The U.S. Constitution has a long and interesting history. Below are some great resources for finding out more about that history and the various interpretations of the Constitution and its amendments throughout the document's history.
Documents from the Constitutional Convention
This collection, from the Library of Congress, contains 277 documents relating to the work of Congress and the drafting and ratification of the Constitution. Items include extracts of the journals of Congress, resolutions, proclamations, committee reports, treaties, and early printed versions of the United States Constitution and the Declaration of Independence.
Constitutional Law & Interpretation
As the supreme law of the United States the Constitution governs all subsequently passed laws by both the federal and state governments. The Constitution also lays out the three branches of government: legislative, executive, and judicial. The wide range of laws and legal interpretations through the documents more than 200 year history have changed over time. Cornell University and the U.S. government's information service take a deeper historical look at legal analysis and interpretation throughout the document's history.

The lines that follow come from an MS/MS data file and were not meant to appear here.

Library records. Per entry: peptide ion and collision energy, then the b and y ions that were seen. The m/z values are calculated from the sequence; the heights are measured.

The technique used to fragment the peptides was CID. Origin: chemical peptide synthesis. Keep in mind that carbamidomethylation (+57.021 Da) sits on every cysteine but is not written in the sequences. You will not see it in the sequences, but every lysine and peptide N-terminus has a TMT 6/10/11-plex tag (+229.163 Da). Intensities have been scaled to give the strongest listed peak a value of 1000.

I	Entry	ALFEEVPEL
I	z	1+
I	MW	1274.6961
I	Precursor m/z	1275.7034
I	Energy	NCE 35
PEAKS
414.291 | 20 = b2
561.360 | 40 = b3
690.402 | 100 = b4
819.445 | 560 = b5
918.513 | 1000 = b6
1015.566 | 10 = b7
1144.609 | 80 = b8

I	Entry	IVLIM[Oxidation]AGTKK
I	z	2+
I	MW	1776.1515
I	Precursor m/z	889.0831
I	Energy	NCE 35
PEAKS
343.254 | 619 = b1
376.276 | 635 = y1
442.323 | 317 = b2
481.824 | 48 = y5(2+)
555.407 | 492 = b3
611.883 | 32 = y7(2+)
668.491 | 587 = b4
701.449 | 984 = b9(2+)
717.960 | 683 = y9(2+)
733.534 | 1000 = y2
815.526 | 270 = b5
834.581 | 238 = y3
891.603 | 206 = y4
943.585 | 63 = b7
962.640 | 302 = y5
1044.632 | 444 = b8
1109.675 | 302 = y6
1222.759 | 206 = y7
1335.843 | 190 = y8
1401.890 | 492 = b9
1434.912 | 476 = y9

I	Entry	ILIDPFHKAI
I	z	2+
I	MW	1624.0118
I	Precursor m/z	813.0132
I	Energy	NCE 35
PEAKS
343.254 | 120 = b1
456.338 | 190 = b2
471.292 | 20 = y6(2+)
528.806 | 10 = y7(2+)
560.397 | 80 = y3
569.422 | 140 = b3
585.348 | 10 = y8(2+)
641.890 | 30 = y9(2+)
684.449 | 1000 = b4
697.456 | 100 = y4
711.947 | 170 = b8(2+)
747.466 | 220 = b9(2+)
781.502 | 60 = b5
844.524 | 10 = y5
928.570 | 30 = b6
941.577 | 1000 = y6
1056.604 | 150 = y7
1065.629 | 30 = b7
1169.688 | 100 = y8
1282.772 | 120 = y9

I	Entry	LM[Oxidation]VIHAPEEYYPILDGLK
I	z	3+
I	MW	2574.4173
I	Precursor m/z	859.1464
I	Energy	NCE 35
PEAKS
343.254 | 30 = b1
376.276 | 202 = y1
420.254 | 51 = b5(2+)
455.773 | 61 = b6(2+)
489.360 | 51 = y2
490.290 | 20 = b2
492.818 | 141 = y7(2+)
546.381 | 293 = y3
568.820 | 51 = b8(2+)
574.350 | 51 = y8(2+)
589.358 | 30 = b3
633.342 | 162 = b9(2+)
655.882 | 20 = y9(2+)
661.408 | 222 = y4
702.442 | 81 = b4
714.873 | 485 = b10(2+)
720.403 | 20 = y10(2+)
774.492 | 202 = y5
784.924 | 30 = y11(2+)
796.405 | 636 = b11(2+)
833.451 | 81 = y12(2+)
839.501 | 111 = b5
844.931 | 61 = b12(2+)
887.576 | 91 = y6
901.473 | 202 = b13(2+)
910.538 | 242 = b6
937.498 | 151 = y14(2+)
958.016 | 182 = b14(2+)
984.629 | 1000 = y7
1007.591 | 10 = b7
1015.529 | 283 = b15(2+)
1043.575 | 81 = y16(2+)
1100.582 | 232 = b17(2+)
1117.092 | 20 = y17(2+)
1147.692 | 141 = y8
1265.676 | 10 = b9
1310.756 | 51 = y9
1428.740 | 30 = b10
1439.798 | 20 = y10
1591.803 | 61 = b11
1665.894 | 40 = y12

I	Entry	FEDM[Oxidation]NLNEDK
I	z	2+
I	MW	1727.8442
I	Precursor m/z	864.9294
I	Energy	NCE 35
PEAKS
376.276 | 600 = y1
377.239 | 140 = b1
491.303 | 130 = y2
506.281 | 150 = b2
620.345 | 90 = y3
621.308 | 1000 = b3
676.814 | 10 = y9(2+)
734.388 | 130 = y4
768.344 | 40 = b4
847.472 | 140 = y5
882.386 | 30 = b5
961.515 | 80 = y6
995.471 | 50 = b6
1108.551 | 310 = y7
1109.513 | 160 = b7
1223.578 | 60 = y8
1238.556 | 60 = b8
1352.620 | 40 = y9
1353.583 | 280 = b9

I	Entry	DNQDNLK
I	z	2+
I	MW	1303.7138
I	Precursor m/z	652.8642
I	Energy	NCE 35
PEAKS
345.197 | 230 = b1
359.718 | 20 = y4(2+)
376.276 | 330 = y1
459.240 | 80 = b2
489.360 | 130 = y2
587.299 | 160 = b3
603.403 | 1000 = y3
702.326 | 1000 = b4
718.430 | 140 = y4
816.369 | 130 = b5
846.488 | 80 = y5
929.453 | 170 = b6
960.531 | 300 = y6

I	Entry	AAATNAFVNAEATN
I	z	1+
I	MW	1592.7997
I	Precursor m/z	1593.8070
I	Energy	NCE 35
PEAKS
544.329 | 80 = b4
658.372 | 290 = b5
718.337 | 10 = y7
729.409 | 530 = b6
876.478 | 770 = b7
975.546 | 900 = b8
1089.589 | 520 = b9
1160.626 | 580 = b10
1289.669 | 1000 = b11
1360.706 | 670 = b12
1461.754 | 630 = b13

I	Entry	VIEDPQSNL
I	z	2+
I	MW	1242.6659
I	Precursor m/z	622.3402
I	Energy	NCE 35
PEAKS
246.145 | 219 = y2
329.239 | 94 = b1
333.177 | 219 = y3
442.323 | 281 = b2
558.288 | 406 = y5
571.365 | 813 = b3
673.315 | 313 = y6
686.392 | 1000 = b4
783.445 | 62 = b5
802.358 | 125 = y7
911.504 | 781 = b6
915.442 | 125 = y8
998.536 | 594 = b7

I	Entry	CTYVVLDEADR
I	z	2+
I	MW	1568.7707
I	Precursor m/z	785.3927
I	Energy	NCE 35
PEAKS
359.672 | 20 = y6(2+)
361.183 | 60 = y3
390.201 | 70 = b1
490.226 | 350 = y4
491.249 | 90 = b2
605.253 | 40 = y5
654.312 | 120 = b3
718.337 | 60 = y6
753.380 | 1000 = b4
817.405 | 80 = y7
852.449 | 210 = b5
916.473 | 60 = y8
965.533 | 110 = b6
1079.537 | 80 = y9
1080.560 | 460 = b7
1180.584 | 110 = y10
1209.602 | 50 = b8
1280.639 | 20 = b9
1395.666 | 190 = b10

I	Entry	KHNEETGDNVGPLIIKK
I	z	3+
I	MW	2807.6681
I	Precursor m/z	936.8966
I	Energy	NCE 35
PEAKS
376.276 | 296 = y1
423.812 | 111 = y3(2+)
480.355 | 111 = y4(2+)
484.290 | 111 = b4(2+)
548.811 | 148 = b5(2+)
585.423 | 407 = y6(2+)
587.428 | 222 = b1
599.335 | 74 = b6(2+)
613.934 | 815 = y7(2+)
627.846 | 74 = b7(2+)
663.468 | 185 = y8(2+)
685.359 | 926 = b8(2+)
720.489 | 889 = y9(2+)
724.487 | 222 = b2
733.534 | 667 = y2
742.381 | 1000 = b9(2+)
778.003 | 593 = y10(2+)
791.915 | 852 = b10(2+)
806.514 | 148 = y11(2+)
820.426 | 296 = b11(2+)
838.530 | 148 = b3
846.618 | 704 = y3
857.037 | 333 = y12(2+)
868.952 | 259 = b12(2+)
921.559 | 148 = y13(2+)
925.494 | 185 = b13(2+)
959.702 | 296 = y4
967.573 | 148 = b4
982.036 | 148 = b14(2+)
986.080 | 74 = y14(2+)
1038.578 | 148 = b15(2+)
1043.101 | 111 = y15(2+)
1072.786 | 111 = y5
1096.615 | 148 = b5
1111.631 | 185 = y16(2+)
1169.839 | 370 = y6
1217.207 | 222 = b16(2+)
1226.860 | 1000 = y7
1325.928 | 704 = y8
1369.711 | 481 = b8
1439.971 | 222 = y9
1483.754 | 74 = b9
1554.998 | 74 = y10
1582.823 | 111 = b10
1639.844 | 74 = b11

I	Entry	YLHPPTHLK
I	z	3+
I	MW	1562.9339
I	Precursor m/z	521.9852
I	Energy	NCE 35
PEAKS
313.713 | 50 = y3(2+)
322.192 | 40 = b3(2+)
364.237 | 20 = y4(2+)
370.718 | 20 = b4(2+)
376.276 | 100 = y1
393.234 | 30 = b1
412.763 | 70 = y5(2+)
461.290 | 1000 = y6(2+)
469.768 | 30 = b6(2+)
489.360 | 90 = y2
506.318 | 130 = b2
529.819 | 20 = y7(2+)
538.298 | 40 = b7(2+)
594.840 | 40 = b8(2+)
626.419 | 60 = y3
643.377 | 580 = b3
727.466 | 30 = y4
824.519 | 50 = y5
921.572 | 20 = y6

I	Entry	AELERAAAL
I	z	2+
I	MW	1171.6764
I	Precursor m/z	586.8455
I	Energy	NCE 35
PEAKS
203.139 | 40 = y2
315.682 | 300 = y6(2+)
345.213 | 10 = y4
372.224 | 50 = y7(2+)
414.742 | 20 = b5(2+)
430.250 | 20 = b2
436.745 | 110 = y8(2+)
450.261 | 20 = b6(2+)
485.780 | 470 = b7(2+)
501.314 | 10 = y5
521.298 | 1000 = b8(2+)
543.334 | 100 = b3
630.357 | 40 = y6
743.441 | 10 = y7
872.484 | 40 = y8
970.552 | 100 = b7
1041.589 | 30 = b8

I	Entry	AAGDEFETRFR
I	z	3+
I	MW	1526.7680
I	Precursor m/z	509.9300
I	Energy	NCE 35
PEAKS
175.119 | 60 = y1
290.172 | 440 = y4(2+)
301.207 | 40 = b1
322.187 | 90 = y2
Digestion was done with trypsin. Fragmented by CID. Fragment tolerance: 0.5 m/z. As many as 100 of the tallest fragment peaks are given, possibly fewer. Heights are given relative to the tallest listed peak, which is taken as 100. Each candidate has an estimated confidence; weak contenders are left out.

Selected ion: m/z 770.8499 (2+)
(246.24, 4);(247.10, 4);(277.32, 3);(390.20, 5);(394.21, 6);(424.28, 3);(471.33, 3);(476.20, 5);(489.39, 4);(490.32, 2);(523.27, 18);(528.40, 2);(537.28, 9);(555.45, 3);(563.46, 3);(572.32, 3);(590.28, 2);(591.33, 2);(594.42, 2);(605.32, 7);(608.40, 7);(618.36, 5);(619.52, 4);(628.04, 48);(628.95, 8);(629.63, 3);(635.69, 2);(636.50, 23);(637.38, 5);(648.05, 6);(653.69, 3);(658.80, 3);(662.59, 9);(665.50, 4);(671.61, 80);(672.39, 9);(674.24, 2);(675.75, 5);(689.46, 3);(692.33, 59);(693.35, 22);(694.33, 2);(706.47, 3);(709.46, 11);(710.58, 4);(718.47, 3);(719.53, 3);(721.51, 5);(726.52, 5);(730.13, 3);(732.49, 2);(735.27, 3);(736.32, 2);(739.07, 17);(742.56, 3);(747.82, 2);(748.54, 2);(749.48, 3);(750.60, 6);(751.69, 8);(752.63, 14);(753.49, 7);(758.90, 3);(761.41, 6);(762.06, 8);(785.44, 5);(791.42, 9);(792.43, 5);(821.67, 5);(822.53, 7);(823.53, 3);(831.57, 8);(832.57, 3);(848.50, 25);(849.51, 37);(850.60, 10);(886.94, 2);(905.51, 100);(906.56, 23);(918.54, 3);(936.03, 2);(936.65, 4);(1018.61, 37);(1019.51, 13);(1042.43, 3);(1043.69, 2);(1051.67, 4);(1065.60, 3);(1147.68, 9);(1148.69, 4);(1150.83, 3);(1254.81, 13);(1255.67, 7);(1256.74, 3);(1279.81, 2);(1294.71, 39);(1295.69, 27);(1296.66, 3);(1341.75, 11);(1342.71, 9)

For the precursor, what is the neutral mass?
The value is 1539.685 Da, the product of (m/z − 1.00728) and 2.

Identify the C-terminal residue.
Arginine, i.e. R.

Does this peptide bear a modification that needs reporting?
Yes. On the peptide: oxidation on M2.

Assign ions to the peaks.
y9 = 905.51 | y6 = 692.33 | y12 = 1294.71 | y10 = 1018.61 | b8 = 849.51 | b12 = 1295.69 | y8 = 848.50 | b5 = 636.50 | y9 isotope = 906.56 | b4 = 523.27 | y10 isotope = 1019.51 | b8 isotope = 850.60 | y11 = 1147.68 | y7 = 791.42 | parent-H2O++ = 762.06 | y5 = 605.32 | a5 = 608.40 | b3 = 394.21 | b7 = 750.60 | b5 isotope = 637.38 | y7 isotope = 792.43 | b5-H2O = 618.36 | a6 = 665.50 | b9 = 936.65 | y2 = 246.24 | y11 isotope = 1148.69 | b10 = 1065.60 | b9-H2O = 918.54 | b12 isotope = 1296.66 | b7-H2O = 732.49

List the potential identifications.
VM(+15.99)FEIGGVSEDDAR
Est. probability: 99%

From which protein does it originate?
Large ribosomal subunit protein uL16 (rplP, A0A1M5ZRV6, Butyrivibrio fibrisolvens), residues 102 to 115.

The Constitution acted like a colossal merger, uniting a group of states with different interests, laws, and cultures. Under America’s first national government, the Articles of Confederation, the states acted together only for specific purposes. The Constitution united its citizens as members of a whole, vesting the power of the union in the people. Without it, the American Experiment might have ended as quickly as it had begun.
The Constitution contains a preamble and seven articles that describe the way the government is structured and how it operates. The first three articles establish the three branches of government and their powers: Legislative (Congress), Executive (office of the President,) and Judicial (Federal court system). A system of checks and balances prevents any one of these separate powers from becoming dominant. Articles four through seven describe the relationship of the states to the Federal Government, establish the Constitution as the supreme law of the land, and define the amendment and ratification processes.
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